A group of researchers found when and how fast saber-toothed cats got their famous sabers. Surprisingly, the ancient animals were unable to hunt until age three when their deadly-looking fangs were fully functional. But their bite was not as strong as previously thought.
Nevertheless, when their canines started to emerge, their growth rate was twice as fast as a modern-day tiger’s, the team found. The drawback of having your weapon of choice so late during maturity was that saber tooth females had to fiercely safeguard their cubs for nearly 36 months.
Another group of researchers at the University of New South Wales in Australia used X-Ray analysis, oxygen isotope tests, and a computer modern when studying several saber-toothed cat fossils.
Scientists found that the sharp long teeth didn’t involve a more powerful bite than the modern day tiger has. Before age 3, the saber tooth’s bite was one-third as powerful as a modern-day tiger, the team noted.
Senior researcher Dr Steve Wroe feared that the study’s findings may demolish the myths around the ancient cat, scientifically dubbed Smilodon fatalis, which thrived in Northern and Southern Americas about 10,000 years ago.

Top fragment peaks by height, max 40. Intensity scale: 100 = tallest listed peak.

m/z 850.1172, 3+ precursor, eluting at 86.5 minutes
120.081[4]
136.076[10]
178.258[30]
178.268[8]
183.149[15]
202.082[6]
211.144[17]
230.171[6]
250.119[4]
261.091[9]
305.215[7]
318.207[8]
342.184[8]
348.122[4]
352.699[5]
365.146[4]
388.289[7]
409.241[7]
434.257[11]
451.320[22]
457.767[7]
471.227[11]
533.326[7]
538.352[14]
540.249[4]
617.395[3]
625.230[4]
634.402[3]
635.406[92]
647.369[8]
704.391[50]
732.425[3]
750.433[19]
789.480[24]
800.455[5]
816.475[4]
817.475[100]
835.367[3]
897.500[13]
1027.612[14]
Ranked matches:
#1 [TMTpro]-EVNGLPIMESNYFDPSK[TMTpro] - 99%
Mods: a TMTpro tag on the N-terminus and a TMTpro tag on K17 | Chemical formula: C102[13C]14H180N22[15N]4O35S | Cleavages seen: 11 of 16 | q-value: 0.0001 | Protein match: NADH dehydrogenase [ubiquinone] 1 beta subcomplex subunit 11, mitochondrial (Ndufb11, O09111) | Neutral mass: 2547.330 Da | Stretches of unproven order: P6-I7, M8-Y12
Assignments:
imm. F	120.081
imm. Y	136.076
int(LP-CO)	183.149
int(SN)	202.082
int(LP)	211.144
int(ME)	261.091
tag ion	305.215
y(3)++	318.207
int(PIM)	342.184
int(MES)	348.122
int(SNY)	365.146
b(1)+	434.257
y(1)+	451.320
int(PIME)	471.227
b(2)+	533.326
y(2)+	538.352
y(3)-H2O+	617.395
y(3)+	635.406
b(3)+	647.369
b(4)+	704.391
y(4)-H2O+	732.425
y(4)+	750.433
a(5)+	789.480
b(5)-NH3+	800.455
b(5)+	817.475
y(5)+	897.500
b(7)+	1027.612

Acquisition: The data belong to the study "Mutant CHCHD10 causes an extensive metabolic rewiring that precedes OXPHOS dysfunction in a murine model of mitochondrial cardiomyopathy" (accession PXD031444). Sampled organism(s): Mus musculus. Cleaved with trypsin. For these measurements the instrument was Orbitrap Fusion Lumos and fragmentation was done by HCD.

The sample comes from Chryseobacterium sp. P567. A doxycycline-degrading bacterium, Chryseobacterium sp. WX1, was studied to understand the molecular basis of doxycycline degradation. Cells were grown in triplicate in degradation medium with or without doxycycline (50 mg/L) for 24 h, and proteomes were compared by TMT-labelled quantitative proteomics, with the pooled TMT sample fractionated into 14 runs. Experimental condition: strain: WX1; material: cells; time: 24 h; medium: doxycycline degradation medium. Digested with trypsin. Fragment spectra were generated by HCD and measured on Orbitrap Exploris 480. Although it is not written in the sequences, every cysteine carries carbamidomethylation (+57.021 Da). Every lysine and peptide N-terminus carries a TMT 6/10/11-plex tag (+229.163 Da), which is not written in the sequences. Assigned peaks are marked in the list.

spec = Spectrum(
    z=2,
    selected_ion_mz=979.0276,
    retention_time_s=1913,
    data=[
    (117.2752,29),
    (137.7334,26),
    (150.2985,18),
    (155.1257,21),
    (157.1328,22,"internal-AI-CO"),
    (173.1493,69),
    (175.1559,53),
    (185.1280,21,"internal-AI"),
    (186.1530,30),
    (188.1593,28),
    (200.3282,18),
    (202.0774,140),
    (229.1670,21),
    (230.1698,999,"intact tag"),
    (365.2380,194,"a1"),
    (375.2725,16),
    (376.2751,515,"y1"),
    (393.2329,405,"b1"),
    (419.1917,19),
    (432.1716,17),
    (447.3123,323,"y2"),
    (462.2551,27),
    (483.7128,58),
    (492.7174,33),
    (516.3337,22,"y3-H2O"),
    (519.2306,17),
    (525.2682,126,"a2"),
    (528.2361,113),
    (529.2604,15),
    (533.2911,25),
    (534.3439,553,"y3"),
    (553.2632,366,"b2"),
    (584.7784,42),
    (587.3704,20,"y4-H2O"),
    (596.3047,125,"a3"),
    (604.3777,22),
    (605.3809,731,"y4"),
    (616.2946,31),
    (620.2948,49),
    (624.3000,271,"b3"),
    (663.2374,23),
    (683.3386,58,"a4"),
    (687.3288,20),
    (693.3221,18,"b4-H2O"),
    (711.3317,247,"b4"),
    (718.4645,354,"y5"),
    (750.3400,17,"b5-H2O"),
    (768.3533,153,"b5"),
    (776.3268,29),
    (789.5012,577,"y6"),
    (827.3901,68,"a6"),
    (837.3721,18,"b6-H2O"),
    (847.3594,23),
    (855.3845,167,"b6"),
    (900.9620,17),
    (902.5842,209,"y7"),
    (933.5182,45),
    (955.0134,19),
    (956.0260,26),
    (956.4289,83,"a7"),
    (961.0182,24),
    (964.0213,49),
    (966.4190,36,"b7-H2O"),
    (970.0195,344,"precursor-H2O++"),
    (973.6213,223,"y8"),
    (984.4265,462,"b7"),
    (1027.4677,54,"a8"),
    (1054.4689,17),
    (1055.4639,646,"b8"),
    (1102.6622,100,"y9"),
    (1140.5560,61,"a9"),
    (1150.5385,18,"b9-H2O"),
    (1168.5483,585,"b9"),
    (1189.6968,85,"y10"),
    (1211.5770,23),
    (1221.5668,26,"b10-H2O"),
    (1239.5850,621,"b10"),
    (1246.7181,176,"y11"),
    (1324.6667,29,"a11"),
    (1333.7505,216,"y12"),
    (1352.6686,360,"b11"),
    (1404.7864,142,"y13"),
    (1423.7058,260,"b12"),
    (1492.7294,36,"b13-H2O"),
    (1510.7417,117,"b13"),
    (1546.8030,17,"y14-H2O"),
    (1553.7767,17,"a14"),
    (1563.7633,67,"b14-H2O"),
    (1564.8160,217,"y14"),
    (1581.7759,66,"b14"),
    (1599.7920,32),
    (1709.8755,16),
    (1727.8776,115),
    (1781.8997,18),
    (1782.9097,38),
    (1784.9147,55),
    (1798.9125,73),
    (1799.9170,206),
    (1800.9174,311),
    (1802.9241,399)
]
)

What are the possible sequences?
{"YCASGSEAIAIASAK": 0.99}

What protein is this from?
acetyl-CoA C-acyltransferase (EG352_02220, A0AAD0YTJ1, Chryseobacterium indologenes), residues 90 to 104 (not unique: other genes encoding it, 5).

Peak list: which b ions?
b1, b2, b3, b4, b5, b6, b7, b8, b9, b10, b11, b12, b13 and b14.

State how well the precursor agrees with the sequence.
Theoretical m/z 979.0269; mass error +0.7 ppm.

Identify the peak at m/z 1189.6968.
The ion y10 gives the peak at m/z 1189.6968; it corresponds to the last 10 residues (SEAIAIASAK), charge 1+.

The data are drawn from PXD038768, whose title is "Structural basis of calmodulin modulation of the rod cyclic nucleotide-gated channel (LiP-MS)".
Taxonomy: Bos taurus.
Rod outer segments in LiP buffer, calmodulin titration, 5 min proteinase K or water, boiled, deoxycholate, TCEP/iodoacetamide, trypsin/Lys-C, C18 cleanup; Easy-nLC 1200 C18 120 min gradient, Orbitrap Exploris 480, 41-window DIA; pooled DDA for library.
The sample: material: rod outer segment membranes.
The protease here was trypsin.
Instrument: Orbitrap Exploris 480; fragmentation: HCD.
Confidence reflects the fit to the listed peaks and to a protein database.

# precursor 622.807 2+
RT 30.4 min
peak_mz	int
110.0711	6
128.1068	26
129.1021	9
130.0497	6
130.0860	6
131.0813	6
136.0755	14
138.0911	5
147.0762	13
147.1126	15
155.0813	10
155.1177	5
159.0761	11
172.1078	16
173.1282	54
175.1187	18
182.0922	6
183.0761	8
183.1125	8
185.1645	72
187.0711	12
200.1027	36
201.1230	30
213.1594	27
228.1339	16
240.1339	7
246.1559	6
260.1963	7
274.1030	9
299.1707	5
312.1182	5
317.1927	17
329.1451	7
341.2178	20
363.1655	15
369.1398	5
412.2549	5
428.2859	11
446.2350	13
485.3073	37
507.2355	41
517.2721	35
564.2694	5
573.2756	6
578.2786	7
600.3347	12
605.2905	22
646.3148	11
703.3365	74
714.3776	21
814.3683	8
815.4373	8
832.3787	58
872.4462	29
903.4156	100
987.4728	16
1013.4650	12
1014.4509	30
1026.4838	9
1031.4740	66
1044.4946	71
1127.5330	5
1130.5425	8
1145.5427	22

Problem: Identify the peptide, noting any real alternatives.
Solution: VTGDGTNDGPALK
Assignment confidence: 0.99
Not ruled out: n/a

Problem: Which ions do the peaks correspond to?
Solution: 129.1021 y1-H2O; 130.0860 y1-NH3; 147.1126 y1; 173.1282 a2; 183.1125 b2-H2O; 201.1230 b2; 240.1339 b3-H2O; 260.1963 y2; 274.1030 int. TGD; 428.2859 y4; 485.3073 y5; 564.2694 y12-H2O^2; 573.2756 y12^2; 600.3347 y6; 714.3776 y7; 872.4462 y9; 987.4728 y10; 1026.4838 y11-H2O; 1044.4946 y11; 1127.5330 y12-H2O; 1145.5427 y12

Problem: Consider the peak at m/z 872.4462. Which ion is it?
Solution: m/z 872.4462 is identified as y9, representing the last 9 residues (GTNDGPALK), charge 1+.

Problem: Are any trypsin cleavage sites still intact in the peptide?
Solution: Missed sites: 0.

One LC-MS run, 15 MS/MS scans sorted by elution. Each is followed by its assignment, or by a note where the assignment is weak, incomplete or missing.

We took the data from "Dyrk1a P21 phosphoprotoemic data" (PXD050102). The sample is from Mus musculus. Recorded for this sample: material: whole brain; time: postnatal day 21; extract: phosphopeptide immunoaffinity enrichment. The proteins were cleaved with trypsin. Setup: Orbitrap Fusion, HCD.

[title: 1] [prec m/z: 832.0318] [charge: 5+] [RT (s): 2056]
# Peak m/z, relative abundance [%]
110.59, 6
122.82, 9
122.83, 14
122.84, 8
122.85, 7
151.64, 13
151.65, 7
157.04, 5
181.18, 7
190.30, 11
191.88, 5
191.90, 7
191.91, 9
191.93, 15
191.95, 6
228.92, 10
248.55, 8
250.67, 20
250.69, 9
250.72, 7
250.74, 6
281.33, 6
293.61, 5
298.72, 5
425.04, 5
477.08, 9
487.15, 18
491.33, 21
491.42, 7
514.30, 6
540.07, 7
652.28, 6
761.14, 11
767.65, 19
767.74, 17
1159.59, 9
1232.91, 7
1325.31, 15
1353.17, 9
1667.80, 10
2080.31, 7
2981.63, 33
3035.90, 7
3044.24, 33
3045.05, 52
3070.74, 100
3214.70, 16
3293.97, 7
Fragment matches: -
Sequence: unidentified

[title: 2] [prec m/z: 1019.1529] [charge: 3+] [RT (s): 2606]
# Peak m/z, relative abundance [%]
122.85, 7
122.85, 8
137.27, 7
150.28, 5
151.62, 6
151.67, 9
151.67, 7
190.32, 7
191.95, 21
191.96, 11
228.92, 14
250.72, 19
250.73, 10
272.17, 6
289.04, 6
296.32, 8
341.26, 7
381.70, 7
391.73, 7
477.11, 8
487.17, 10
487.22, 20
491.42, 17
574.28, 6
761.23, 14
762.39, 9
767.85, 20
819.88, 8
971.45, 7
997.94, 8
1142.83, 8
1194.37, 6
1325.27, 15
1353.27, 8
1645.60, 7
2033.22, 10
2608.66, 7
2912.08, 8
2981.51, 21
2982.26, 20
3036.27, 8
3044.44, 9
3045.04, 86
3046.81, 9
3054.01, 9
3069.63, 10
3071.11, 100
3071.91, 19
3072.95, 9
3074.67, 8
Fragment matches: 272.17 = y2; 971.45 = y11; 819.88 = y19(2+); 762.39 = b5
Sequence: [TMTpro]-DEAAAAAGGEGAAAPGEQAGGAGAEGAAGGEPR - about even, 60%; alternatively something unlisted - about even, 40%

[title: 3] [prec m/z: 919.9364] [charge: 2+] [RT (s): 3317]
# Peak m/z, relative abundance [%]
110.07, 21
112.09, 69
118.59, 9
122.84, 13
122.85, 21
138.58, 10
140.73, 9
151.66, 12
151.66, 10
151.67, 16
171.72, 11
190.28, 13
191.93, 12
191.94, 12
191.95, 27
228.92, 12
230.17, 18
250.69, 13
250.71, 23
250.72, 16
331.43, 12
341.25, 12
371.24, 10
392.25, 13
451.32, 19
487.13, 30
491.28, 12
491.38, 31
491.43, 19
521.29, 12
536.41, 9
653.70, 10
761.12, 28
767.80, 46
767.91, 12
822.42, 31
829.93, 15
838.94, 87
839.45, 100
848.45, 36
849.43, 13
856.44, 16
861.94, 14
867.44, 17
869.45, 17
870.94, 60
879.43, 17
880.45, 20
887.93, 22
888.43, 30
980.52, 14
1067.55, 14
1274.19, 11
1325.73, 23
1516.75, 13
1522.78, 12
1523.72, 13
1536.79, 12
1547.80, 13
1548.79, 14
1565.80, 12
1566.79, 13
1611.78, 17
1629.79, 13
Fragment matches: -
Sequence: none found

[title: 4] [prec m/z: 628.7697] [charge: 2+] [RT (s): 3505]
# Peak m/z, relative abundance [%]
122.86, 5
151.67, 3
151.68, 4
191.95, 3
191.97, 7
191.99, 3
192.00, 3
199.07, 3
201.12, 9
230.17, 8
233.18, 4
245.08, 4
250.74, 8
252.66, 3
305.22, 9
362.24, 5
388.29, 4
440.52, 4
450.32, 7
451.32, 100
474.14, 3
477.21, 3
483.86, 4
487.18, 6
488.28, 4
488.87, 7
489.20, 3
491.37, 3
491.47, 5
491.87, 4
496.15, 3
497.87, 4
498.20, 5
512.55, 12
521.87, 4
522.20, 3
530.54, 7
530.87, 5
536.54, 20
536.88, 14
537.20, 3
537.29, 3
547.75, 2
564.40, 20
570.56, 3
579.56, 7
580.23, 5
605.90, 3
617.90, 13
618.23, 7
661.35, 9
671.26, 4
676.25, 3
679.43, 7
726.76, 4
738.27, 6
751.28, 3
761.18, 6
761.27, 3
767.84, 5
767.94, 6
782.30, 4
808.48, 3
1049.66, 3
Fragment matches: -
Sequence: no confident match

“For all its reputation, Smilodon had a wimpy bite. It bit like a moggy,”
Dr. Wroe quipped.
The researcher said that scientists had been debating over how strong a Smilodon’s bite was for decades. Some of the first studies had showed that it was a weak bite compared to the length of the animal’s canines, while more recent research had revealed that the bite was strong.
But the latest study concludes that indeed it was a weak bite. The Smilodon needed the teeth mostly to pin down large prey such as mammoths. A study on the ancient feline was published in the journal Proceedings of the National Academy of Sciences.
Academics wrote in the paper that saber-toothed cats had other features that compensated for their weak bite – strong muscles, a sturdy body, impressive claws, and a powerful neck which helped the animals to pin down prey before severing a critical artery at their victim’s neck.
Dr. Wroe argued that the feline’s strong muscles and neck helped it in wrestling with big game and pin it down to the ground. Researchers noted that Smilodons had to first immobilize their prey and go for their throat last. At that point any large animal would have died almost instantly, scientists noted.
Lions, on the other hand, need more than 13 minutes to kill their prey although they have more powerful bite.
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